1. The invention concerns the tracking of stock. According to prior art set out in the application (A1, paragraphs  - ), stock is kept at specific locations ("bins") in a warehouse, and it is useful to know which stock items are in which bins. To this end, each bin is provided with an identifier, and each stock item likewise. Identifiers may be bar-codes or radio frequency identification ("RFID") tags. When an item is placed in a bin, the identifiers of the bin and of the item are scanned. The scanning causes a database to record an association between bin and item. Similarly, when an item is removed from a bin, the identifiers are scanned and the database records the fact that the item is no longer in that bin.
2. There are problems with that. When a stock item is not in a bin, the system does not record where it is. That makes it difficult, for example, to change destination en route. One can readily imagine an item being moved from bin A to bin B, and the arrival of a new item for which bin B is more suited. The system has no way of re-routing the first item to bin C. The problems are exacerbated when transit times are longer, such as when items are moved from one warehouse to another.
3. The invention addresses the problem of tracking items during transit (see paragraphs  -  and  of A1), that is when they are transported in "transport units", which represent some storage capacity of individual vehicles (see paragraphs  and  of the published application). The scanning works as for bins, but the database can record an association between a stock item and a transport unit. Thus, there is a record of the item's "location" during transit. Of course, the location is known only up to the transport unit; if the location of the transport unit is unknown, it may not be of much help to know that the stock item is in it.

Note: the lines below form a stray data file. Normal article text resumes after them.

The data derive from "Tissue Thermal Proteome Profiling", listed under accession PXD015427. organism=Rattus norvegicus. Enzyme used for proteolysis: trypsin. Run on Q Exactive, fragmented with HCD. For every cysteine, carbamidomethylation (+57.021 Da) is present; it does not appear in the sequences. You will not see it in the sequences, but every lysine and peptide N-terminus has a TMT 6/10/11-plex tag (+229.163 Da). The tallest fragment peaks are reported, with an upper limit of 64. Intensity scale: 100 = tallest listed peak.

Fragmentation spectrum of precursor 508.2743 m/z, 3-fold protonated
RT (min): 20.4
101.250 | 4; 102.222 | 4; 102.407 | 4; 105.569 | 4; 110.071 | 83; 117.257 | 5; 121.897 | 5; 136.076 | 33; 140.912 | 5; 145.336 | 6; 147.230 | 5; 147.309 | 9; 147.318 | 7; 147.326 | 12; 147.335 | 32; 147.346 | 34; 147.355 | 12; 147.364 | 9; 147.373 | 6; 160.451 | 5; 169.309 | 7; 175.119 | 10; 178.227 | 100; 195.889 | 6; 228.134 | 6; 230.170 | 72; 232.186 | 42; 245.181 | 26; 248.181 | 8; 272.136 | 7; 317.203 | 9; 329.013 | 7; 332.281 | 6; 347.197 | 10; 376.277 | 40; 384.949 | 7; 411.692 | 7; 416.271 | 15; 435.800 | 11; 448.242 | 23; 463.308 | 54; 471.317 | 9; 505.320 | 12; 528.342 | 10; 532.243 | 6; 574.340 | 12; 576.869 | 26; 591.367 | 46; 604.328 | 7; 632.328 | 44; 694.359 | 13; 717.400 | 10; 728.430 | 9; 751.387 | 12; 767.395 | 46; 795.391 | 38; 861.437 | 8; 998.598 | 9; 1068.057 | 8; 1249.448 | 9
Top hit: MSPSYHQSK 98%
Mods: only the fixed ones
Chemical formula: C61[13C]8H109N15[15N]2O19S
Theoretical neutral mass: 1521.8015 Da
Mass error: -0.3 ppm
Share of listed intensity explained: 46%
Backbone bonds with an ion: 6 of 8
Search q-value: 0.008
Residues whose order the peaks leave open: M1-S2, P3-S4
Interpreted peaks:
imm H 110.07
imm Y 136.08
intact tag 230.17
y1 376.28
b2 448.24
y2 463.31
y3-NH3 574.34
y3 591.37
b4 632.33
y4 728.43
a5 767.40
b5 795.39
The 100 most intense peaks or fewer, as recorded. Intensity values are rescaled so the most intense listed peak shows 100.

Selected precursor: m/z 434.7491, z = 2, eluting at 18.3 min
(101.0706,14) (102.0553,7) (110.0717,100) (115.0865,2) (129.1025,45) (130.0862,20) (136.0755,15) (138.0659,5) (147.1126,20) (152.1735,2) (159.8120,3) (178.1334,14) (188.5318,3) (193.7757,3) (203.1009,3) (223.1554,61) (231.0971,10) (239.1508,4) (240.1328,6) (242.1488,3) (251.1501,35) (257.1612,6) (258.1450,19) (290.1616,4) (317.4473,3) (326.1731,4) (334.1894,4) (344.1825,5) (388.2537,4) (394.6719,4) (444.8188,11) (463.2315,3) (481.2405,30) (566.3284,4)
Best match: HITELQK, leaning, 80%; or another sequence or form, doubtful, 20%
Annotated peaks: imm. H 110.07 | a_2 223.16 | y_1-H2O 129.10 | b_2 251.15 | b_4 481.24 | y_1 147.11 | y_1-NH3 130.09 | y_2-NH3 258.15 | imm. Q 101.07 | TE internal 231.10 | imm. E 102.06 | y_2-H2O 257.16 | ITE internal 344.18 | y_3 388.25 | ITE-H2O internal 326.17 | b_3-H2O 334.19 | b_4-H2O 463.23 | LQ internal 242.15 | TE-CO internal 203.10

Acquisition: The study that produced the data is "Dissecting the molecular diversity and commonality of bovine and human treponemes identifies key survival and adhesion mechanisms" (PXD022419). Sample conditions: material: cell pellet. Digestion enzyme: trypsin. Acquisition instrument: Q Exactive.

The main request, claim 1, inventive step
4. It is common ground that the state of the art as set out in the application (A1, paragraphs  - ) does not provide identifiers for transport units or provide any other means for the database to record location during transit. Those features enhance the tracking system by providing tracking during transit.
5. The identifiers and records of location address a problem in logistics: a warehouse manager needs to track and manage stock and, therefore, needs "shipping and receiving visibility" (A1, paragraphs  - ). The Board considers that a non-technical problem.